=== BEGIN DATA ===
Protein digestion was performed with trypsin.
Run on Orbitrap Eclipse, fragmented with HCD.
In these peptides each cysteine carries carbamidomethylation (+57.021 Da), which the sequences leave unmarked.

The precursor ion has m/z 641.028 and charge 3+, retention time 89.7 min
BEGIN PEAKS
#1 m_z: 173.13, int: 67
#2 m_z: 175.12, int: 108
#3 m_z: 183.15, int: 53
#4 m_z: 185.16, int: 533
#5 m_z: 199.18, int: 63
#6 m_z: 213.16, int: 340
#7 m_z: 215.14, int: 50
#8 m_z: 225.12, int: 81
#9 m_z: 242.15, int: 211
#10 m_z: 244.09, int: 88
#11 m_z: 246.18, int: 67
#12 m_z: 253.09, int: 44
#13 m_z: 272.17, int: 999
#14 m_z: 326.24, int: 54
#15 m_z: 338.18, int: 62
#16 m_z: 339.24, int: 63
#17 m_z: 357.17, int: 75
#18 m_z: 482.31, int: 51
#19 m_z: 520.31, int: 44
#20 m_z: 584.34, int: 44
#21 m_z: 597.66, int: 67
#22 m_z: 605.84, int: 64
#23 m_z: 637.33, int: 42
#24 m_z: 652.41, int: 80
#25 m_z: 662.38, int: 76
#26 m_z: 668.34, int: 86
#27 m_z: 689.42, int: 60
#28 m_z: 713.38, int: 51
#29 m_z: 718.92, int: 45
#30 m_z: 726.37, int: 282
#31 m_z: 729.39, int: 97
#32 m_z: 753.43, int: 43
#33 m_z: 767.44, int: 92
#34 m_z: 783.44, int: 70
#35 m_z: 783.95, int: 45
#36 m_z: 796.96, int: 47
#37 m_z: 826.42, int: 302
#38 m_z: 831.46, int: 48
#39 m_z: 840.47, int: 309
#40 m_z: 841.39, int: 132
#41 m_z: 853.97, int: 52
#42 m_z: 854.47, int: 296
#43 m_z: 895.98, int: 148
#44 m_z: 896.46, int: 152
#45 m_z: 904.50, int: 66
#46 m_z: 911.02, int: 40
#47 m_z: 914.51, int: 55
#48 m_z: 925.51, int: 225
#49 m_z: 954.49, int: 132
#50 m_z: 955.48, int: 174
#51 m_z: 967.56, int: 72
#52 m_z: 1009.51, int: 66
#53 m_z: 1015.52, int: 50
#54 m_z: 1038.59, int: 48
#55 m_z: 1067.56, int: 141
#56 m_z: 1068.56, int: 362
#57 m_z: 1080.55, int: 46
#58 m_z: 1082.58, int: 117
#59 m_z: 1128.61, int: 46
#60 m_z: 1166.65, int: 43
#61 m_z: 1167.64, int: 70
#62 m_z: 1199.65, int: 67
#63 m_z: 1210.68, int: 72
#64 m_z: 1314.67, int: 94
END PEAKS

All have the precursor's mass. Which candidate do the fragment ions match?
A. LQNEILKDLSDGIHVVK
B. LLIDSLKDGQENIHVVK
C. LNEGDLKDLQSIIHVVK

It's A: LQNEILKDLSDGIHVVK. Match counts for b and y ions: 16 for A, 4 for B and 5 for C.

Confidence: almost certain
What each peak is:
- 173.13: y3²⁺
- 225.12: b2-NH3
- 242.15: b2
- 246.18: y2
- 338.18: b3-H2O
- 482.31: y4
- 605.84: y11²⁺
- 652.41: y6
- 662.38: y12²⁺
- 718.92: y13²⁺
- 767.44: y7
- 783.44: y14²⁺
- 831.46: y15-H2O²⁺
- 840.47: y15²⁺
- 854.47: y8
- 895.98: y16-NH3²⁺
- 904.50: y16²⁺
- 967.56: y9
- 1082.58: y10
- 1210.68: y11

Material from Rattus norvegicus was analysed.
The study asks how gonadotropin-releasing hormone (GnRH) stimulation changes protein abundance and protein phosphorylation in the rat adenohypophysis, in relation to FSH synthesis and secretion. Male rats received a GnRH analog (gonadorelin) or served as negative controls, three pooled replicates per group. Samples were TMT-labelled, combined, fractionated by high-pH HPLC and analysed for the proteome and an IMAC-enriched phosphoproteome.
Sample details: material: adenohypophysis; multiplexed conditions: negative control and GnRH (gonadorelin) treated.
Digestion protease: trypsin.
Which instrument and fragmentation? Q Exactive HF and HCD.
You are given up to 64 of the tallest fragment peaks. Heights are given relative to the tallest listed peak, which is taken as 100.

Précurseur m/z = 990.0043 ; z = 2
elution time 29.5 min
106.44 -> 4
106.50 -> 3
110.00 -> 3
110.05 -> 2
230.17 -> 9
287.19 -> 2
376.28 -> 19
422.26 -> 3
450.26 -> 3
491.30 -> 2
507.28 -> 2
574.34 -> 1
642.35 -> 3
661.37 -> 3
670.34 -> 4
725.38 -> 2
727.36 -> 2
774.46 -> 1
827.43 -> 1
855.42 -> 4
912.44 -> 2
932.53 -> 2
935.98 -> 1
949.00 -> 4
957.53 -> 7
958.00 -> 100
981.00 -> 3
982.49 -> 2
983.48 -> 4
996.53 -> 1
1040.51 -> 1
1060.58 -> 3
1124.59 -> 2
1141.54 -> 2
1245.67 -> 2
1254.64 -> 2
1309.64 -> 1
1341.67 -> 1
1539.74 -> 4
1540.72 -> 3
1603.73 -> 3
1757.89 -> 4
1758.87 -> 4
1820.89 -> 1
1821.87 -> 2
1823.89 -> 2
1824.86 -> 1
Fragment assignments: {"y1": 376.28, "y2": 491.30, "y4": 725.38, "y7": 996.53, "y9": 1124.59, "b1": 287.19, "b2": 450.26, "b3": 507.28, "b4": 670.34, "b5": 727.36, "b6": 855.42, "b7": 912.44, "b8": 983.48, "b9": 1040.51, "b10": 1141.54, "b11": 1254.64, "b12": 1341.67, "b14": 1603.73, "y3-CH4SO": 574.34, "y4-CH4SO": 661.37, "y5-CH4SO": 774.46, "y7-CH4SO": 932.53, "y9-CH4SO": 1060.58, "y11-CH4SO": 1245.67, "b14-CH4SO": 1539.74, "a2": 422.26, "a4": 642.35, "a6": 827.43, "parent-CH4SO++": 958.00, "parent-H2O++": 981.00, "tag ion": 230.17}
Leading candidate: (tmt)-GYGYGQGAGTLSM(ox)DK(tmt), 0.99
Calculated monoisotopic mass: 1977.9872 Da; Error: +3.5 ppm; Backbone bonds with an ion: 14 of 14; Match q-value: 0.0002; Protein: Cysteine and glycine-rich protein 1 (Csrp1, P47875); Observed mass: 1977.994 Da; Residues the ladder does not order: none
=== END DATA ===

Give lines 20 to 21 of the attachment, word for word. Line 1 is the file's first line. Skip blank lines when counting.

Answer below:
#15 m_z: 338.18, int: 62
#16 m_z: 339.24, int: 63